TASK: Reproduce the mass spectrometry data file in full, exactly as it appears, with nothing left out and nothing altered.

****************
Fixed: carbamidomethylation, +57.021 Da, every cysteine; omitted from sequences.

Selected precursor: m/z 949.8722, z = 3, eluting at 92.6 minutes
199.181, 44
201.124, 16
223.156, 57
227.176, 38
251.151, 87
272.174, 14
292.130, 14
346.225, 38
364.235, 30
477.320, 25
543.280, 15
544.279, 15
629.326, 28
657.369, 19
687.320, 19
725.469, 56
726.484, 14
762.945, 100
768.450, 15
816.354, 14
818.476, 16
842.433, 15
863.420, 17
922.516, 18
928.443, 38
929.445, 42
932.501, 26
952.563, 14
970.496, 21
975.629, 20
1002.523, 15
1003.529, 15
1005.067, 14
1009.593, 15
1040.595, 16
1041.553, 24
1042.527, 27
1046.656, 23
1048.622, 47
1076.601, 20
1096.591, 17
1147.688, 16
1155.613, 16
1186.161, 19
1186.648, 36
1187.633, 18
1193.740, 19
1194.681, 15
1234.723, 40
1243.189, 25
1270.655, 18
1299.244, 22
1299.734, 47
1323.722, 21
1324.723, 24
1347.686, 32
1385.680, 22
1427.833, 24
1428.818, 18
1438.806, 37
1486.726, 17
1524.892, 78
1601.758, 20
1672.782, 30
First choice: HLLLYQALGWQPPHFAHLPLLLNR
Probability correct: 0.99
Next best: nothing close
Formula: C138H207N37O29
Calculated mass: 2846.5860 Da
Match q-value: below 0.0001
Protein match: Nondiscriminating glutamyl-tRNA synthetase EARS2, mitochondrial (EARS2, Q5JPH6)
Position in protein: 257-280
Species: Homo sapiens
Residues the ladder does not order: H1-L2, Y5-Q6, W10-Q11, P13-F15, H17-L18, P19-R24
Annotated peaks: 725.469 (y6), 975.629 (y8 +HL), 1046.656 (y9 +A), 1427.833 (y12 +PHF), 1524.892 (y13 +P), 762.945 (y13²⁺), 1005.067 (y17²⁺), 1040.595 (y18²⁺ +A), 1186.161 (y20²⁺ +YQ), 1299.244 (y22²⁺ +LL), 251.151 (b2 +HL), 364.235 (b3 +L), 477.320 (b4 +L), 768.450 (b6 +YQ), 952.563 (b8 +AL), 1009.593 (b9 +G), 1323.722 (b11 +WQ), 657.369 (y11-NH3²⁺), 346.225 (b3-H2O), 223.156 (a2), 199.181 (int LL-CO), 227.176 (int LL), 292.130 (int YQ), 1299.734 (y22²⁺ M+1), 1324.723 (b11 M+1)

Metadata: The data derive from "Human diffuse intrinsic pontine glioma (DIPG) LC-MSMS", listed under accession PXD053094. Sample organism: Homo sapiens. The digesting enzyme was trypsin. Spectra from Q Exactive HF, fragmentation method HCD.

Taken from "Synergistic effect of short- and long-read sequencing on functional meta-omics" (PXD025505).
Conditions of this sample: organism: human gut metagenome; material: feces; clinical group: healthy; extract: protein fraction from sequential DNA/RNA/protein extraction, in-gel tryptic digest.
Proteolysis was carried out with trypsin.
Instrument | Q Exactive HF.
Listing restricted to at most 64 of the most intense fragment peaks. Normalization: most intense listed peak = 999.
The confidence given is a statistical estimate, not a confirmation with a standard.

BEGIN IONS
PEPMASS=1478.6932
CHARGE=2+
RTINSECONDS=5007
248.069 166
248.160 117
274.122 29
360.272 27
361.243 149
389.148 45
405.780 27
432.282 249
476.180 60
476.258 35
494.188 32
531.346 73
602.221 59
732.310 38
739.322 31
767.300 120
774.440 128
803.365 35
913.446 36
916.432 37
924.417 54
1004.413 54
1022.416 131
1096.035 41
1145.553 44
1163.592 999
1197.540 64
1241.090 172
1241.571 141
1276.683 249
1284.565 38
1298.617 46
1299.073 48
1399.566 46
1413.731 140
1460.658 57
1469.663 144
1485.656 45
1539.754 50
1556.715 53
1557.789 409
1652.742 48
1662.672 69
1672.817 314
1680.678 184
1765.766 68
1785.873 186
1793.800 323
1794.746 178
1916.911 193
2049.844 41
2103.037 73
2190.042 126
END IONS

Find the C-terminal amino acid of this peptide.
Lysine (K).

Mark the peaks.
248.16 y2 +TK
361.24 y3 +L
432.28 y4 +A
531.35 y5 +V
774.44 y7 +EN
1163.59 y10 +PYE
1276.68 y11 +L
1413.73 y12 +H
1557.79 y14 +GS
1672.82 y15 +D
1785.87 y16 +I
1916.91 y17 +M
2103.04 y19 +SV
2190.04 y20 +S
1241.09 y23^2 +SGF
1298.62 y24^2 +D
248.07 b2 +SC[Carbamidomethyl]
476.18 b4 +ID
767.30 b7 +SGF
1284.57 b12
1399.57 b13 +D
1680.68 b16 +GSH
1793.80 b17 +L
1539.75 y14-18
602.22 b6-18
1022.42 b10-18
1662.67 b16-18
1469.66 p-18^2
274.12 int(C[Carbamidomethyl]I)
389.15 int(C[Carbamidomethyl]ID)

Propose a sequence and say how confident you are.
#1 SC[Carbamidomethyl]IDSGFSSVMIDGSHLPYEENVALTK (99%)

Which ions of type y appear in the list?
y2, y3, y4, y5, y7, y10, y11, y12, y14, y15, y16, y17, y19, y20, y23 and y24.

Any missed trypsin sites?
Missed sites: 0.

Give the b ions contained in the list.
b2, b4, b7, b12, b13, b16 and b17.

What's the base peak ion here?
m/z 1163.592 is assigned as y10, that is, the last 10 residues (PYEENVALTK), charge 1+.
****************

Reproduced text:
Fixed: carbamidomethylation, +57.021 Da, every cysteine; omitted from sequences.

Selected precursor: m/z 949.8722, z = 3, eluting at 92.6 minutes
199.181, 44
201.124, 16
223.156, 57
227.176, 38
251.151, 87
272.174, 14
292.130, 14
346.225, 38
364.235, 30
477.320, 25
543.280, 15
544.279, 15
629.326, 28
657.369, 19
687.320, 19
725.469, 56
726.484, 14
762.945, 100
768.450, 15
816.354, 14
818.476, 16
842.433, 15
863.420, 17
922.516, 18
928.443, 38
929.445, 42
932.501, 26
952.563, 14
970.496, 21
975.629, 20
1002.523, 15
1003.529, 15
1005.067, 14
1009.593, 15
1040.595, 16
1041.553, 24
1042.527, 27
1046.656, 23
1048.622, 47
1076.601, 20
1096.591, 17
1147.688, 16
1155.613, 16
1186.161, 19
1186.648, 36
1187.633, 18
1193.740, 19
1194.681, 15
1234.723, 40
1243.189, 25
1270.655, 18
1299.244, 22
1299.734, 47
1323.722, 21
1324.723, 24
1347.686, 32
1385.680, 22
1427.833, 24
1428.818, 18
1438.806, 37
1486.726, 17
1524.892, 78
1601.758, 20
1672.782, 30
First choice: HLLLYQALGWQPPHFAHLPLLLNR
Probability correct: 0.99
Next best: nothing close
Formula: C138H207N37O29
Calculated mass: 2846.5860 Da
Match q-value: below 0.0001
Protein match: Nondiscriminating glutamyl-tRNA synthetase EARS2, mitochondrial (EARS2, Q5JPH6)
Position in protein: 257-280
Species: Homo sapiens
Residues the ladder does not order: H1-L2, Y5-Q6, W10-Q11, P13-F15, H17-L18, P19-R24
Annotated peaks: 725.469 (y6), 975.629 (y8 +HL), 1046.656 (y9 +A), 1427.833 (y12 +PHF), 1524.892 (y13 +P), 762.945 (y13²⁺), 1005.067 (y17²⁺), 1040.595 (y18²⁺ +A), 1186.161 (y20²⁺ +YQ), 1299.244 (y22²⁺ +LL), 251.151 (b2 +HL), 364.235 (b3 +L), 477.320 (b4 +L), 768.450 (b6 +YQ), 952.563 (b8 +AL), 1009.593 (b9 +G), 1323.722 (b11 +WQ), 657.369 (y11-NH3²⁺), 346.225 (b3-H2O), 223.156 (a2), 199.181 (int LL-CO), 227.176 (int LL), 292.130 (int YQ), 1299.734 (y22²⁺ M+1), 1324.723 (b11 M+1)

Metadata: The data derive from "Human diffuse intrinsic pontine glioma (DIPG) LC-MSMS", listed under accession PXD053094. Sample organism: Homo sapiens. The digesting enzyme was trypsin. Spectra from Q Exactive HF, fragmentation method HCD.

Taken from "Synergistic effect of short- and long-read sequencing on functional meta-omics" (PXD025505).
Conditions of this sample: organism: human gut metagenome; material: feces; clinical group: healthy; extract: protein fraction from sequential DNA/RNA/protein extraction, in-gel tryptic digest.
Proteolysis was carried out with trypsin.
Instrument | Q Exactive HF.
Listing restricted to at most 64 of the most intense fragment peaks. Normalization: most intense listed peak = 999.
The confidence given is a statistical estimate, not a confirmation with a standard.

BEGIN IONS
PEPMASS=1478.6932
CHARGE=2+
RTINSECONDS=5007
248.069 166
248.160 117
274.122 29
360.272 27
361.243 149
389.148 45
405.780 27
432.282 249
476.180 60
476.258 35
494.188 32
531.346 73
602.221 59
732.310 38
739.322 31
767.300 120
774.440 128
803.365 35
913.446 36
916.432 37
924.417 54
1004.413 54
1022.416 131
1096.035 41
1145.553 44
1163.592 999
1197.540 64
1241.090 172
1241.571 141
1276.683 249
1284.565 38
1298.617 46
1299.073 48
1399.566 46
1413.731 140
1460.658 57
1469.663 144
1485.656 45
1539.754 50
1556.715 53
1557.789 409
1652.742 48
1662.672 69
1672.817 314
1680.678 184
1765.766 68
1785.873 186
1793.800 323
1794.746 178
1916.911 193
2049.844 41
2103.037 73
2190.042 126
END IONS

Find the C-terminal amino acid of this peptide.
Lysine (K).

Mark the peaks.
248.16 y2 +TK
361.24 y3 +L
432.28 y4 +A
531.35 y5 +V
774.44 y7 +EN
1163.59 y10 +PYE
1276.68 y11 +L
1413.73 y12 +H
1557.79 y14 +GS
1672.82 y15 +D
1785.87 y16 +I
1916.91 y17 +M
2103.04 y19 +SV
2190.04 y20 +S
1241.09 y23^2 +SGF
1298.62 y24^2 +D
248.07 b2 +SC[Carbamidomethyl]
476.18 b4 +ID
767.30 b7 +SGF
1284.57 b12
1399.57 b13 +D
1680.68 b16 +GSH
1793.80 b17 +L
1539.75 y14-18
602.22 b6-18
1022.42 b10-18
1662.67 b16-18
1469.66 p-18^2
274.12 int(C[Carbamidomethyl]I)
389.15 int(C[Carbamidomethyl]ID)

Propose a sequence and say how confident you are.
#1 SC[Carbamidomethyl]IDSGFSSVMIDGSHLPYEENVALTK (99%)

Which ions of type y appear in the list?
y2, y3, y4, y5, y7, y10, y11, y12, y14, y15, y16, y17, y19, y20, y23 and y24.

Any missed trypsin sites?
Missed sites: 0.

Give the b ions contained in the list.
b2, b4, b7, b12, b13, b16 and b17.

What's the base peak ion here?
m/z 1163.592 is assigned as y10, that is, the last 10 residues (PYEENVALTK), charge 1+.